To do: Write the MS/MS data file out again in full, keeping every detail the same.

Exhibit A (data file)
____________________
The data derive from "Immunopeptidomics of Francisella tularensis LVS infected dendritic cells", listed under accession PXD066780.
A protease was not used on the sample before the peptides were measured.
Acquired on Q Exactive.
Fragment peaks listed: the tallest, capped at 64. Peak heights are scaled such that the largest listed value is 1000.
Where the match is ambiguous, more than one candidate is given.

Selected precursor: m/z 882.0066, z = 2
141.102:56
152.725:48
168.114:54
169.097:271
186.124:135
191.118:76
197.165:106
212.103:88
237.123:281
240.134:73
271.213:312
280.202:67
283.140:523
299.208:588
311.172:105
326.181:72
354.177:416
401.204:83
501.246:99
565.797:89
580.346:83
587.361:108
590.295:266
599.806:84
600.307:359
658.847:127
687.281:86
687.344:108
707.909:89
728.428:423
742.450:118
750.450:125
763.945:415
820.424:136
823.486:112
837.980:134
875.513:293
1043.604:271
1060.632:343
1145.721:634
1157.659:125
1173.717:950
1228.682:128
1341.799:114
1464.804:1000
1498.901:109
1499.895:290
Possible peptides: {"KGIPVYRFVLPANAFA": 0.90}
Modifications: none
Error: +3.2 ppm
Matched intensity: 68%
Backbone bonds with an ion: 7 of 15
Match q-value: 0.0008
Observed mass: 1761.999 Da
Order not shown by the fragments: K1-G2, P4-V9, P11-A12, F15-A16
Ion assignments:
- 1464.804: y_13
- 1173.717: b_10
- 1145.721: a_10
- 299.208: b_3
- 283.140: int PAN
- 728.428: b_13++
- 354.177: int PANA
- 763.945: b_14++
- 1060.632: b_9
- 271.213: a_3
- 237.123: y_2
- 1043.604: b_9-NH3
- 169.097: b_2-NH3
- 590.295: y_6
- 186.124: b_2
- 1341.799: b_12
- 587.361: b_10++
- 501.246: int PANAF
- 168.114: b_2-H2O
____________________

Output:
The data derive from "Immunopeptidomics of Francisella tularensis LVS infected dendritic cells", listed under accession PXD066780.
A protease was not used on the sample before the peptides were measured.
Acquired on Q Exactive.
Fragment peaks listed: the tallest, capped at 64. Peak heights are scaled such that the largest listed value is 1000.
Where the match is ambiguous, more than one candidate is given.

Selected precursor: m/z 882.0066, z = 2
141.102:56
152.725:48
168.114:54
169.097:271
186.124:135
191.118:76
197.165:106
212.103:88
237.123:281
240.134:73
271.213:312
280.202:67
283.140:523
299.208:588
311.172:105
326.181:72
354.177:416
401.204:83
501.246:99
565.797:89
580.346:83
587.361:108
590.295:266
599.806:84
600.307:359
658.847:127
687.281:86
687.344:108
707.909:89
728.428:423
742.450:118
750.450:125
763.945:415
820.424:136
823.486:112
837.980:134
875.513:293
1043.604:271
1060.632:343
1145.721:634
1157.659:125
1173.717:950
1228.682:128
1341.799:114
1464.804:1000
1498.901:109
1499.895:290
Possible peptides: {"KGIPVYRFVLPANAFA": 0.90}
Modifications: none
Error: +3.2 ppm
Matched intensity: 68%
Backbone bonds with an ion: 7 of 15
Match q-value: 0.0008
Observed mass: 1761.999 Da
Order not shown by the fragments: K1-G2, P4-V9, P11-A12, F15-A16
Ion assignments:
- 1464.804: y_13
- 1173.717: b_10
- 1145.721: a_10
- 299.208: b_3
- 283.140: int PAN
- 728.428: b_13++
- 354.177: int PANA
- 763.945: b_14++
- 1060.632: b_9
- 271.213: a_3
- 237.123: y_2
- 1043.604: b_9-NH3
- 169.097: b_2-NH3
- 590.295: y_6
- 186.124: b_2
- 1341.799: b_12
- 587.361: b_10++
- 501.246: int PANAF
- 168.114: b_2-H2O